Bearing in mind that if the phone and the transmitter really are 500 feet apart, that 20W becomes <1W and the 300mw drops to <1mW (and lower still if closer together) - this is why putting a mobile base station on a school roof (or any other location where the phones are concentrated) is actually a good idea if you're concerned about the RF exposure of your little darlings.
The 'real' reason is that airline safety regulatory agencies actually do a pretty damn good job of making sure plane crashes are a very rare and newsworthy thing. There's a lot of bullshit and unnecessary expenses and hurdles, but as far as government agencies go they're remarkably effective the world over. Your dentist has a much better chance of killing you than an aircraft, and it sure as hell isn't the aircraft manufacturers that are responsible for that.
A side effect of all that, is that changes in anything move slower than pitch. Glass cockpits and the resultant huge increase in instrument reliability, have been around since the 70's, but getting the instruments completely through the system took two decades and more. They're still upscale upgrades on new aircraft.
When you combine a super slow regulatory system, and an insanely new technology, like mobile phones, the delays are guaranteed to be epic. Look at the mobile phone industry itself, they can't even agree internally on what the phones can and can't do. They're also really, really new things. I was in my first executive role and making a lot of money in the early 90's when I got my first mobile phone that wasn't in a bag or wired into a car. It was Star-Trek levels of advanced technology. Try combining something like that with agencies that wouldn't approve non-mechanical altimeters and fuel gauges for decades and you can be assured nothing is going to happen.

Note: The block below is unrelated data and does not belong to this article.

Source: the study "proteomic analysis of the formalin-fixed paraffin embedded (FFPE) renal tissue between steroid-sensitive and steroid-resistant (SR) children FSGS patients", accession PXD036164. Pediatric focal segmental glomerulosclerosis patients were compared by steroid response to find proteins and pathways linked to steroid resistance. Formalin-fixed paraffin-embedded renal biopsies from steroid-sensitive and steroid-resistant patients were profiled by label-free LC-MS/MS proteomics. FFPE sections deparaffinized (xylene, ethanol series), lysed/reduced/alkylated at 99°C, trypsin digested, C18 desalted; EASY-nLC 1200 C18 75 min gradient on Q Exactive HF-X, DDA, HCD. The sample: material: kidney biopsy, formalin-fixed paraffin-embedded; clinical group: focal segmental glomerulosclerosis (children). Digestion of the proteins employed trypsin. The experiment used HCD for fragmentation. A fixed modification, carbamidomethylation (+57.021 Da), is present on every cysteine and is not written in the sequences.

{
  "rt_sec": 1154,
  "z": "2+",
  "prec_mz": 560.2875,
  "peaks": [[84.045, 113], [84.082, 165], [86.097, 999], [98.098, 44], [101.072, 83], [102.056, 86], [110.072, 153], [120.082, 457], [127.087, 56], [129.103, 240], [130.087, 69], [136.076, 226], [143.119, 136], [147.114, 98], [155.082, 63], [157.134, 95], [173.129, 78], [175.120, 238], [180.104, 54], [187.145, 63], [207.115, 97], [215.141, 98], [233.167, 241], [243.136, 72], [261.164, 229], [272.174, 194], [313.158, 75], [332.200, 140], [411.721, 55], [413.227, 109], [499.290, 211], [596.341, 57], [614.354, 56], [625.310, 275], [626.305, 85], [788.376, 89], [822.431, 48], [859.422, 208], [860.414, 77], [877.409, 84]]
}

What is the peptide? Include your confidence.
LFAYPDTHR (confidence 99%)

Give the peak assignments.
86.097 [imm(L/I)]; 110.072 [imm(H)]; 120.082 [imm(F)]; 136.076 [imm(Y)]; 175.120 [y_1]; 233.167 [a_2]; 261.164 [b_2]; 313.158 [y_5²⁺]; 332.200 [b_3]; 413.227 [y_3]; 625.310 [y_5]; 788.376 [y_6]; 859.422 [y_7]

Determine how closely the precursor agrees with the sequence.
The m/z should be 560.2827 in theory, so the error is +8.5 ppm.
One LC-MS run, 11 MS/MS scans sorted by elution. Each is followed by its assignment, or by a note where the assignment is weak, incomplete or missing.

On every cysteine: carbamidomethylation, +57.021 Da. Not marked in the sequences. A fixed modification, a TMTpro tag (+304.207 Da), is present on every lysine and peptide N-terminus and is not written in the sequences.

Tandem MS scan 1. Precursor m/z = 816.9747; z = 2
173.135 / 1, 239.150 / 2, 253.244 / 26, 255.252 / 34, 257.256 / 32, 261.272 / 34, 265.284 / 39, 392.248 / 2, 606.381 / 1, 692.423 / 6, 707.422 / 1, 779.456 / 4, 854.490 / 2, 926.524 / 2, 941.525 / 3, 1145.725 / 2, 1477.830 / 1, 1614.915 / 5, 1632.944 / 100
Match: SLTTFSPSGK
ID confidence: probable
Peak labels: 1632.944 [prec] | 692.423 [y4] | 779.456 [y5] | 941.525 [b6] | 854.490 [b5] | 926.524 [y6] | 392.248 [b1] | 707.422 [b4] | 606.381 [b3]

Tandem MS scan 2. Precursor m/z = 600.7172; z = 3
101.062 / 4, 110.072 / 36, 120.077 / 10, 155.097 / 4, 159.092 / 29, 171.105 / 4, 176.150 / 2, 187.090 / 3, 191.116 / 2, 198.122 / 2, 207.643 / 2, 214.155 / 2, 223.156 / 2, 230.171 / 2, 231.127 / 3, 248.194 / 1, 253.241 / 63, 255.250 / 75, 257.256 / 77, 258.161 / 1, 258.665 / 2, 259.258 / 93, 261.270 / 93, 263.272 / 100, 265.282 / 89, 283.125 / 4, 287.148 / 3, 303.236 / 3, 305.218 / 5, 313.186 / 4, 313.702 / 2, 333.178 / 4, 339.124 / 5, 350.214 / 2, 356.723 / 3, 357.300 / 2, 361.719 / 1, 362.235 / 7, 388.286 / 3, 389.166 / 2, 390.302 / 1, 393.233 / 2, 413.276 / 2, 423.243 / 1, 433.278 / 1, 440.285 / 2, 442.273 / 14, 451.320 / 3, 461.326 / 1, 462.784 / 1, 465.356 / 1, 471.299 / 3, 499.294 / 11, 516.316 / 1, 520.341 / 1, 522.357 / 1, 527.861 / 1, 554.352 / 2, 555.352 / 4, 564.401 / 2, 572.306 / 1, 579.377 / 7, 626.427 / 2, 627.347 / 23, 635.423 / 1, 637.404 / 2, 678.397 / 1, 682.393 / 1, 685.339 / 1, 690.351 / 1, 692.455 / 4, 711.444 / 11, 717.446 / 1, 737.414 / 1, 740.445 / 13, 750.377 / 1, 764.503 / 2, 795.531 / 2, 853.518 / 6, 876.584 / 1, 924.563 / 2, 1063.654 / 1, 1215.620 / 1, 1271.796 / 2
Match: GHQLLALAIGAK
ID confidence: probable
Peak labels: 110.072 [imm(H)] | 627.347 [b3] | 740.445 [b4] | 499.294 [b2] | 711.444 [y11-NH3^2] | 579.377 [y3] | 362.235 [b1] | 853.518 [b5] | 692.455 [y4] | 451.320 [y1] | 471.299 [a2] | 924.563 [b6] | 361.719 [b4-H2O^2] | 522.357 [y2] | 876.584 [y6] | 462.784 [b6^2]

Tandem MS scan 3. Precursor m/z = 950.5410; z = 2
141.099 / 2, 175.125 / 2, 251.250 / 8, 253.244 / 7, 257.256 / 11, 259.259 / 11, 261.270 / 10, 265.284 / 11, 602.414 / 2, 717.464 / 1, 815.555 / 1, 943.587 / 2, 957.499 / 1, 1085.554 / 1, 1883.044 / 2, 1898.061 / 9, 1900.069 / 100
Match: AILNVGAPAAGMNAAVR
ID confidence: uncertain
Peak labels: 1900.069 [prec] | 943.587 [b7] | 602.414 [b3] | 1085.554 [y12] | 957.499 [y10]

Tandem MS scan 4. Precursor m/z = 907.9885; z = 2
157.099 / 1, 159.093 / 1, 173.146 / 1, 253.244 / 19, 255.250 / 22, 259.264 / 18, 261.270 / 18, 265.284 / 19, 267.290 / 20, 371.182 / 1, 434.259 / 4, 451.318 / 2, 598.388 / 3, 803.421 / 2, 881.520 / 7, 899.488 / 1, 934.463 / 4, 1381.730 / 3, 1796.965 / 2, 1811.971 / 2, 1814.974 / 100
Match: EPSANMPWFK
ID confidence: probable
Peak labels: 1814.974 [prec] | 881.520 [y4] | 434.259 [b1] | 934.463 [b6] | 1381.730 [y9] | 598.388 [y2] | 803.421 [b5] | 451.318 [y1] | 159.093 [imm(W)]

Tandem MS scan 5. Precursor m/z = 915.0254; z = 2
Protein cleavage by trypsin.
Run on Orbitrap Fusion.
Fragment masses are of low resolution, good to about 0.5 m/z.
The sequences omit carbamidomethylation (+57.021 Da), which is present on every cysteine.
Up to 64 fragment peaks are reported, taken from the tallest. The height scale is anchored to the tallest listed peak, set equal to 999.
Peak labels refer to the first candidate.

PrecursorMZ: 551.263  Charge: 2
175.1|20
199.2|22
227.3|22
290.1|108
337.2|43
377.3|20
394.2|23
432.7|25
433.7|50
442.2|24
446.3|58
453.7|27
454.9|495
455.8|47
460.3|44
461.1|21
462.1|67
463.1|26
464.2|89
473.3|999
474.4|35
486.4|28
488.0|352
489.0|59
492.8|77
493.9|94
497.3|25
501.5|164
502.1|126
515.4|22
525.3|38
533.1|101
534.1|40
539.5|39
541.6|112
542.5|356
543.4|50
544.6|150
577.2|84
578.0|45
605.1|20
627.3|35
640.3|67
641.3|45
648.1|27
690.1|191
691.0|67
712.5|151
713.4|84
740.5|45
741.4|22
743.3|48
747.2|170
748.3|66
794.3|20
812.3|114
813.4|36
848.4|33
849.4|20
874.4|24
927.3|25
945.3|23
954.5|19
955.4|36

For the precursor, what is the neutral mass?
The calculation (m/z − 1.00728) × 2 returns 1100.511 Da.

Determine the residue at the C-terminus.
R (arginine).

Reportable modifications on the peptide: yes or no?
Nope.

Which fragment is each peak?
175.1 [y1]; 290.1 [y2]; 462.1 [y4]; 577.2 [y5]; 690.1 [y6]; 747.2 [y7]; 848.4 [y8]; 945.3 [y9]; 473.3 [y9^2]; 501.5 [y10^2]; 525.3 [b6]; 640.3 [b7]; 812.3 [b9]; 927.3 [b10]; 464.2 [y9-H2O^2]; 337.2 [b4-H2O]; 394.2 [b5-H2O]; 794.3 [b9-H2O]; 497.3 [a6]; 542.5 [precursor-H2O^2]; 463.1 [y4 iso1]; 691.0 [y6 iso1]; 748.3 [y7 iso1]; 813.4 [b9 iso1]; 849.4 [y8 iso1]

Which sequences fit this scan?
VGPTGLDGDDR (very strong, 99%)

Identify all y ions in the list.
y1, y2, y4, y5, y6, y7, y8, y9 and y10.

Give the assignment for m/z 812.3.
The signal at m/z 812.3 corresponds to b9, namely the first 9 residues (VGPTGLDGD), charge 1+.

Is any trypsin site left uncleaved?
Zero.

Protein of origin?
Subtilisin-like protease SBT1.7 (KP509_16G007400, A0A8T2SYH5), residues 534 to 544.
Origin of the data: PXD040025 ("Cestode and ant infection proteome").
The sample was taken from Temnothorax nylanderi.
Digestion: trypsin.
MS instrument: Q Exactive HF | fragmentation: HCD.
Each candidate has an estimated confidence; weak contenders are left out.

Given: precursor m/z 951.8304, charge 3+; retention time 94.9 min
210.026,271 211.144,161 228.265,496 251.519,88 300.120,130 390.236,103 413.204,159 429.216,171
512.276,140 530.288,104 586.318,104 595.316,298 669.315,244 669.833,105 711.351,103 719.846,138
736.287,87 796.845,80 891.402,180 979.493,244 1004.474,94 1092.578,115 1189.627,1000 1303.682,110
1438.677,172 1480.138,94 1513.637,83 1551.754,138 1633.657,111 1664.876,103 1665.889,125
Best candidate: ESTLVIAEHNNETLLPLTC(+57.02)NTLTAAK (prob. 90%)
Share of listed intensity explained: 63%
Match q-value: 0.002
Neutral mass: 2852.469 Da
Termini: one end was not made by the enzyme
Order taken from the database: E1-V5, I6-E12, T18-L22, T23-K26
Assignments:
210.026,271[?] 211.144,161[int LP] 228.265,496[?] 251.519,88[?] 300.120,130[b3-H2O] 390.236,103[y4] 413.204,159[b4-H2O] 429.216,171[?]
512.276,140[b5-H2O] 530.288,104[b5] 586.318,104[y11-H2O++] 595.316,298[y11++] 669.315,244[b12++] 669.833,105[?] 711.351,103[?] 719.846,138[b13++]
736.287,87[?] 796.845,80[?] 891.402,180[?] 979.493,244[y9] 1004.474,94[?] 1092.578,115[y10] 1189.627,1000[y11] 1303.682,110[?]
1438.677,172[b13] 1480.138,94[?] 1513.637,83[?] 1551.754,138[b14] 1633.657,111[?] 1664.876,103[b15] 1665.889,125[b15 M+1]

Besides, the phone companies wouldn't pay for testing for regulatory approval anyway. They aren't the least bit concerned about the few extra minutes of air time you'll use onboard a plane. They don't care, at all, so there was never any external pressure either.
"Besides, the phone companies wouldn't pay for testing for regulatory approval anyway. "
I'm more than sure that few manufacturers of ground cell base stations do pay for testing and certification of their transmitting equipment and it in fact does not affect any plane systems, otherwise you would either do not have any reception in 20km radius around any major airport or witness planes crashing on landing and takeoffs every single day.
That's not the way communications and electronics interference compliance works. They pay for the same testing all FCC certified devices and systems undergo. It is as much on the aircraft systems as it is on the base stations to not interfere with each other, or anything else. What you're saying is that aircraft systems are completely unsheilded, which I can assure you is not the case.
The FCC ban was never for safety reasons. It's totally about non-interference with base stations.
Analog phone channels were reused every 3 cell spacings. A single phone over 5000 feet in the air using one channel can quite effectively blot out dozens of other cells (depending on cell size of course)
Put more than a couple dozen phones in the air in any given area and you now have a quite effective denial of service attack against the comms infrastructure for that region.
THAT'S why "Oh I used my phone in an aircraft and there was no trouble" exists - yes it works but it doesn't scale. It's why all those 9/11 passengers were able to make calls to loved ones too (there weren't that many airborne phones in use, in the overall scheme of things). It's perfectly legal to use a mobile phone under 5000 feet AGL, so using it in your friend's Cessna 172 doesn't count.
Digital phones use a combination of TDM and FDM, so it's a bit more complicated (GSM won't work for handsets travelling in excess of 200mph relative to the base - that's a deliberate design decision to shut down airborne phones and prevent them interfering with ground-located base station.